Book Review: The Angel’s Game by Carlos Ruiz Zafón

A warm summer afternoon in Damascus demands no less than losing oneself to the pages of a book. I stretched out on the balcony, amidst a light breeze and under the golden glow of the sun, to read The Angel’s Game, the new masterpiece by Carlos Ruiz Zafón, author of Shadow of the Wind, a book that held me captive to its timeless tale a few years back.

The sound of car horns and traffic gradually faded away as I was absorbed into the world of David Martín, a writer amidst the turbulent and gothic 1920’s Barcelona, the mysterious circumstances, his house, and the sinister and playful characters around him.

Like Shadow of the Wind, the centerpiece puzzle of the story is in a book that has been retrieved from The Cemetery of Forgotten Books, a hidden, secret library that is home to a labyrinth of books that would have otherwise been destroyed and forgotten. Unlike Shadow of the Wind, The Angel’s Game is a far more sinister and mysteriously interesting read.

The cleverly written plot, told in the first person from David’s perspective, crosses the lines between what is real and what is perceptually feasible, and even metaphysically impossible. The encounters with Andreas Corelli, the unusual antagonist – for the lack of a better term – are peculiarly intense, often filled with philosophical and theological arguments that would further change the course of the story, and David’s psyche, which, I believe, is the main antagonist. These chilling, schizophrenic stretches of narration are split by a troubled (and frightening) love story, interesting well-developed relationships with other characters, and a very endearing friendship between David and Isabella, his apprentice, which form the bulk of the much needed comedy.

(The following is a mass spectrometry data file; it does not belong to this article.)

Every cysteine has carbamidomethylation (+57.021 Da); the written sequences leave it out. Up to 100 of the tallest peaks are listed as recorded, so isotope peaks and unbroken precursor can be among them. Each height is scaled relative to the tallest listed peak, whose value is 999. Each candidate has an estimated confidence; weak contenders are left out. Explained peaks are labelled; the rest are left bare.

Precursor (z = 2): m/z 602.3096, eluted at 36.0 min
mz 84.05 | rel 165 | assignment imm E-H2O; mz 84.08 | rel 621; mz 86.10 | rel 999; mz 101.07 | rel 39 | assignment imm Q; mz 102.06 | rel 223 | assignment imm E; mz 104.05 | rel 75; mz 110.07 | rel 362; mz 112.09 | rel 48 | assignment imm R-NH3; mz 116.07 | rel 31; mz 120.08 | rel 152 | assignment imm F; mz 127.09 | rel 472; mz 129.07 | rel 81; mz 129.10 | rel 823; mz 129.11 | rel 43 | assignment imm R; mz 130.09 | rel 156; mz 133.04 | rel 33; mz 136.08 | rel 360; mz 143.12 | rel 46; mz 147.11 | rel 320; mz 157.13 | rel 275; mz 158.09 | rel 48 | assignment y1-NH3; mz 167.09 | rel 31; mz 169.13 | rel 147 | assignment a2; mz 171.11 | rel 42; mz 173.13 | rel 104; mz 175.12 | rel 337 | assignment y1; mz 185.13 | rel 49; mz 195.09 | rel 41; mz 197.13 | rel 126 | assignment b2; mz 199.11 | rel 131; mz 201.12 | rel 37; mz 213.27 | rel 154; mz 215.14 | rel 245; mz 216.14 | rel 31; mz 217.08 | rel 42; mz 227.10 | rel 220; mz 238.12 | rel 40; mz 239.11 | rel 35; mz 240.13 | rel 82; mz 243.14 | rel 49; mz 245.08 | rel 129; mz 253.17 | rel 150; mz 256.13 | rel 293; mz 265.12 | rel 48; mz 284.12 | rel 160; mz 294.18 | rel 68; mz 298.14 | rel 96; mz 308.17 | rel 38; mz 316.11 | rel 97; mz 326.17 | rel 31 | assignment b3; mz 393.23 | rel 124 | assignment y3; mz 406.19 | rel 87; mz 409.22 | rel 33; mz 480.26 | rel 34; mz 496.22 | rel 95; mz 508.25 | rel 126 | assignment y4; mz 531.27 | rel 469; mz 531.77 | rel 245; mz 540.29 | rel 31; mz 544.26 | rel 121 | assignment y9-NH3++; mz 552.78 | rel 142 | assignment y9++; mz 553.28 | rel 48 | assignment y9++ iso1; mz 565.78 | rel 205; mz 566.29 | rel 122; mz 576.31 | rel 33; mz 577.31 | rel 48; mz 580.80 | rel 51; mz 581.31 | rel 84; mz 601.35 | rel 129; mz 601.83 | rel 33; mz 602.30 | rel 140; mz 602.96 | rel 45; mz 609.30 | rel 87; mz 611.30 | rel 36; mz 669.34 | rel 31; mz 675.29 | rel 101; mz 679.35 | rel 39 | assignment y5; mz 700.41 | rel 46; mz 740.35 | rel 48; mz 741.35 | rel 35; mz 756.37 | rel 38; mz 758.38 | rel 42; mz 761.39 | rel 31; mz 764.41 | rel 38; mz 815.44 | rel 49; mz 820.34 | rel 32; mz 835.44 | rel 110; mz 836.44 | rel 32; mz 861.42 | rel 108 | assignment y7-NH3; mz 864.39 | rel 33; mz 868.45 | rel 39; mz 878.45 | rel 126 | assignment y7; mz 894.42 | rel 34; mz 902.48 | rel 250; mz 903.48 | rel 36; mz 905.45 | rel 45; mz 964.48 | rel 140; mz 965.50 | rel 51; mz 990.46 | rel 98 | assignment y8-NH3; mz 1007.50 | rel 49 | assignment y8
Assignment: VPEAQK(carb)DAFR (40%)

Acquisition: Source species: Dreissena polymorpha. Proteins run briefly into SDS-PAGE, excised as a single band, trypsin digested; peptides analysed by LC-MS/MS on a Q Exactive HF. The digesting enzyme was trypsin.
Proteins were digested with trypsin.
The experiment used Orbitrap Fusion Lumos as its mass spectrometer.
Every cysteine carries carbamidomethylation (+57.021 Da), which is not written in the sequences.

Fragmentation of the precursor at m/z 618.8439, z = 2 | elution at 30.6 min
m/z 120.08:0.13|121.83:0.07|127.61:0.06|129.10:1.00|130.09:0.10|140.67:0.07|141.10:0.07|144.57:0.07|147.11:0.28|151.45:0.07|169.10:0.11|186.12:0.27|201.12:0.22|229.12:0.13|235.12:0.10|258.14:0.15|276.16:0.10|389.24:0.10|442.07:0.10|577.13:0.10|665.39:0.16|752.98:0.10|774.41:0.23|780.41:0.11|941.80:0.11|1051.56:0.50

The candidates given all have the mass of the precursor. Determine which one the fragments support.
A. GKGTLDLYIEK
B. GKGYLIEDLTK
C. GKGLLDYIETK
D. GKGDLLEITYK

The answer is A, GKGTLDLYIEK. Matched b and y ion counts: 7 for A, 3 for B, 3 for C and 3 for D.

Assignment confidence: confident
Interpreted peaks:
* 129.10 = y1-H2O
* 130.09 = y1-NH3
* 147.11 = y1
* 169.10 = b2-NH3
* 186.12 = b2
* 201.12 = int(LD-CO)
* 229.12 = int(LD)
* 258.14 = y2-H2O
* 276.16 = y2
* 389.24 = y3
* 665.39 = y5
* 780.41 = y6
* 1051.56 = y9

As the story progresses, it becomes impossible to put down – I had to finish the book in three sittings, across three days, out of fear of forgetting the minute details that make the story’s convoluted plot. Relationships, people, events, and even Shadow of the Wind (though no prior reading is required, the final puzzle piece snaps in if you did) all seemingly irrelevant and scattered, become intertwined, either in David’s mind or in reality – one could not tell until the very last paragraph of the book – all set against a beautiful yet morbidly dark Barcelona.

It’s a book that’s certainly should not be missed.

  • Katia

    I haven't read the Angel's Game yet though I loved reading the Shadow of the Wind. A “mysterious Barcelona” kind of review quote was all I needed to pick it up. The Angel's Game is for my next couple of days off :-)

    By the way, since you seem to like Zafón and his books, here are a few of his compositions to go along with some of his mysterious places and characters: http://www.carlosruizzafon.co.uk/shadow-music.html

  • http://profile.yahoo.com/A34SCZ5F5DG5LU7DVGNYO4A7RU/ Hamza

    This book is the latest that I’ve added it to my library.

    I should do the same. Read it over a short period of time so that I don’t lose the details. :)

  • Alisha

    This review captures my feelings about this book entirely. I also read it within the last few days & was spellbound, confused and feel like I ended the book with more questions than answers. Shadow of the Wind is my favorite book of all time & I consider Zafón to be a sort of mad genius when it comes to writing. Anyway, I just wanted to say nice review & I agree with what you say!

  • jarofjuice

    Thank you! It is also one of my favourite books of all time. Glad to hear the review did it justice :)